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Senator Taps FDA, HHS, CMS, NIST for Healthcare Cybersecurity Insights

Just a few days after asking healthcare industry stakeholders like HIMSS for feedback on improving cybersecurity, Sen. Mark Warner took his health security push to the federal level.

federal healthcare cybersecurity efforts

By Jessica Davis

- Sen. Mark Warner, D-Virginia, is stepping up his push to bolster cybersecurity in the healthcare sector, calling on the Food and Drug Administration, the Department of Health and Human Services, and other federal agencies to provide insight on the government’s efforts to reduce vulnerabilities in healthcare.

NIST and the Centers for Medicare and Medicaid Services were also asked to provide feedback.

The letter was sent just four days after Warner called on some of the industry’s largest stakeholders, like HIMSS, the American Medical Association, and others, to help develop a short- and long-term plan to reduce healthcare’s cybersecurity flaws.

On Monday, Warner took his fight to the federal level and asked for insight into just how these agencies are tackling healthcare’s security challenges, specifically asking for strategic recommendations and details on the federal measures in place that are meant to shore up these threats.

The letters come in response to the increased number of patient records breached in the sector, as well the continued threat of hacking and other security challenges. Healthcare has continued to struggle to adopt strong security tools and policies, often due to a lack of resources and staffing shortages.

Further, a 2017 Trend Micro report showed 100,000 healthcare devices and systems, like EHRs and medical devices, were directly exposed to the internet, Warner explained.

“The sensitive nature of medical information makes the healthcare industry a lucrative target for criminals seeking to profit from personally identifiable information,” Warner wrote. “Medical records often contain private information, including a patient’s social security number, address, and health history.”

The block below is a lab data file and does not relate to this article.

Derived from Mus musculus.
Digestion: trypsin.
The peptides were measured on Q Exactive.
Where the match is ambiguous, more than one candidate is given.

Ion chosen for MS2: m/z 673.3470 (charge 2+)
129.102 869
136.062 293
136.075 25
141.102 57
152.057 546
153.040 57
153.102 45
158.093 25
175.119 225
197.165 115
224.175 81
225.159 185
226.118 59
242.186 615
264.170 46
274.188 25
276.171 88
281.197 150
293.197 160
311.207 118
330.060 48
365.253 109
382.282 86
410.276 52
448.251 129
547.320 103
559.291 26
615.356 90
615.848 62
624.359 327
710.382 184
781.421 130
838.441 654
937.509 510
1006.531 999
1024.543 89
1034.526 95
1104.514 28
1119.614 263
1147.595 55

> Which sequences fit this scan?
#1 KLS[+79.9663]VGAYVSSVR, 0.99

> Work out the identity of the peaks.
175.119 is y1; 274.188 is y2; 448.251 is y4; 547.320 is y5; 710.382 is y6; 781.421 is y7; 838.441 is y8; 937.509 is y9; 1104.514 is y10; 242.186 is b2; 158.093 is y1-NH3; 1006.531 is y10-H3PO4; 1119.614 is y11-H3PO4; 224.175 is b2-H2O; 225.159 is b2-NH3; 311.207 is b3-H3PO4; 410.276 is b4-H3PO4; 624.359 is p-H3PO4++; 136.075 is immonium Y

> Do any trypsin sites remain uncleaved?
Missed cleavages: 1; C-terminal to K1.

“When stolen, this information can be used to conduct identity theft,” he continued. “The importance of continued availability of health data also makes health care organizations lucrative targets for ransomware attacks.”

As a result, he’d like to work with these agencies to develop strategies to strengthen information security. Warner asked the groups to provide feedback on these areas: how their organization identifies and reduces vulnerabilities, how they’ve worked to establish an effective national cybersecurity strategy, and how they engage with industry stakeholders to reduce those flaws and any results.

Warner also asked for recommendations on whether there were any laws and regulations that could be changed to improve cybersecurity efforts in healthcare, as well as recommendations on just how to establish a national cybersecurity challenge.

In the last year, federal and state regulators, as well as Congress, have moved toward bolstering national cybersecurity and privacy efforts. On Tuesday, House members will meet to address a potential national privacy policy, while state attorneys generals have also worked to both crack down on breached organizations and address privacy and security concerns.

Just this week, New York Governor Andrew Cuomo ordered an investigation into Facebook’s health data practices, while California introduced legislation that would mandate organizations notify individuals when biometrics or passport information was breached.

Currently, North Carolina, Illinois, and other states are considering bolstering privacy and security regulations.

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